I love transformation gowns. I feature one prominently in my Finishing School series, but in general I just really like the idea behind them, Fashionable Reader. I think some of the tools employed in creating them can still be used today, and they can certainly be used for steampunk outfits.
|via ephemeral-elegance-tumblr Evening Dress with Detachable Sleeves, ca. 1850-52 via The Met|
The added sleeve is a great idea, it could be made with elastic, like an under sleeve and then removed at any time, or could tuck under the short sleeve and hook on there for more security.
1880-1882 Robe à Transformation Charles Fredrick Worth, The Metropolitan Museum of Art
This one has a variation in princess bodices: the first for a ball, the second for a dinner, and the third with a cape for outdoors. For steampunk: corsets could be substituted for the princess. Or, one could construct a corset cover, or belt extension to a corset for a longer point. Also, the swagged over-skirt could be removed for a different look. I took this idea and ran with it for my cream and brown 1880s promenade dress which transforms into an all cream number for evening.
Here we have a more suit like approach to the transformation dress.
via fashionsfromhistory-tumblr Wedding Dress (With Interchangeable Bodices) Herman Rossberg 1887 MET3
I believe the entire bodice is different but you could do it with two different jackets that fit over a single corset, and you could make a dicky extension for the collar segment for day as a more demure variation, then remove at night.
Riding Ensemble c.1896 United States MET
This riding outfit is a great example of the fashion inspired by the New Woman movement at the close of the 1800s. Informed a great deal by the availability of the bicycle, women began to wear trousers and were allowed a much greater freedom of movement (both in clothing and travel). This is tied to the burgeoning university system, allowing (some) women access to higher eduction. But what's applicable to steampunk is the fact that we could interpret the two undergarments separately, and thus have a transformation outfit where it is the bottoms that are traded out for different looks. I might even suggest taking it a step further and having this be an avenue for cross dressing, one could play one's own twin during the day, or something convoluted like that. (P.S. The spats! The spats!)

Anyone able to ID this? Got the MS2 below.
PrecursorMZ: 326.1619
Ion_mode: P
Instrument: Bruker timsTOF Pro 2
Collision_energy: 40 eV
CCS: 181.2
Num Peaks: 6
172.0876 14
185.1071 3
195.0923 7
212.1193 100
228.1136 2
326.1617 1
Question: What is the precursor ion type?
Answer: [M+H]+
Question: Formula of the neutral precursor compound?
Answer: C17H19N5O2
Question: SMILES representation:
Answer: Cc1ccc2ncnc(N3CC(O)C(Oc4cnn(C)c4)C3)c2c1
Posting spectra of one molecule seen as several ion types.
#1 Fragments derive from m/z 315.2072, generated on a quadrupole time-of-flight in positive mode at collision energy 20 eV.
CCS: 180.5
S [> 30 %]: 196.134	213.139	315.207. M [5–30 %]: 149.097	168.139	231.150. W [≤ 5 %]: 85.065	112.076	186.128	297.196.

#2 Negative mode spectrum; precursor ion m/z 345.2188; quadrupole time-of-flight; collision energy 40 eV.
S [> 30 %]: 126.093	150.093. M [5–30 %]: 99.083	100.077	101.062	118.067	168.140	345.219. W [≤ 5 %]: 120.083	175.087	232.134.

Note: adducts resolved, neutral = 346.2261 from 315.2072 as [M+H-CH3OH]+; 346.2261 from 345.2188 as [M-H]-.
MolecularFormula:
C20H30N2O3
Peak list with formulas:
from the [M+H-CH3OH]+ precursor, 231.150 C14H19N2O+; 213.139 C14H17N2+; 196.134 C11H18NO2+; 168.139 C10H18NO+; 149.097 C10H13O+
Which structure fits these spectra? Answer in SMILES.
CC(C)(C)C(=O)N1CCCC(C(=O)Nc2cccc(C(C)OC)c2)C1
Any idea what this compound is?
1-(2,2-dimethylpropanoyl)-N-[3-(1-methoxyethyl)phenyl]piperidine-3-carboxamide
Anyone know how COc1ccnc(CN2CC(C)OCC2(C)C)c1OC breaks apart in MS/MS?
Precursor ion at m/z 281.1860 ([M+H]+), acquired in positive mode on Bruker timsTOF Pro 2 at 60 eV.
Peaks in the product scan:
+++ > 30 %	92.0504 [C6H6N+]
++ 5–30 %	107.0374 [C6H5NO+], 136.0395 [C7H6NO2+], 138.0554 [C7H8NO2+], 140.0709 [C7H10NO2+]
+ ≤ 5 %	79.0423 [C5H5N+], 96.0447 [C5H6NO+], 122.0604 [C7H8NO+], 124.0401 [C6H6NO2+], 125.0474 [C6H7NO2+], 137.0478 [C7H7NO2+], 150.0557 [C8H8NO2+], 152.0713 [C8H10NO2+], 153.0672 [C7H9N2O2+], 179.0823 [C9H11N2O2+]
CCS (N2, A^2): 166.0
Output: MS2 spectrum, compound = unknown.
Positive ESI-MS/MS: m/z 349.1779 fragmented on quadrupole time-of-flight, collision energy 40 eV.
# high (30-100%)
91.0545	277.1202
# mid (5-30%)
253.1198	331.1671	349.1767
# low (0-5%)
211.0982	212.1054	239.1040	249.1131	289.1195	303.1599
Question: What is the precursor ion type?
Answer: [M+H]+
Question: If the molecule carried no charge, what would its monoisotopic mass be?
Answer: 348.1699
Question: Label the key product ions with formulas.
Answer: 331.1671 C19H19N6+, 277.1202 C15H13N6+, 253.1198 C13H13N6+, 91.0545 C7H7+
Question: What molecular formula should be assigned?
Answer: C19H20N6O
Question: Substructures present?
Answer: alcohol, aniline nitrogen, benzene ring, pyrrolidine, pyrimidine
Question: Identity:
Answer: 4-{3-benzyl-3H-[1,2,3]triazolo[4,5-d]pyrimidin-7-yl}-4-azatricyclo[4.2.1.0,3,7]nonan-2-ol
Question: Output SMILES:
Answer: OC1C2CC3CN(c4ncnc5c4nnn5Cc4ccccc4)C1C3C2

This last isn't an outfit and it isn't strictly transformation but several examples of different cane variations. However, I thought it would be fun to make a single cane that has everything: spy glass, sword, and watch.
|1900s Cane early 20th century The Metropolitan Museum of Art|
|1900s Sword Cane Last quarter of the 19th century The Metropolitan Museum of Art|
|1900s Walking Stick early 19th century The Metropolitan Museum of Art|
Retro Rack is also on facebook where I post additional images and fashion thoughts.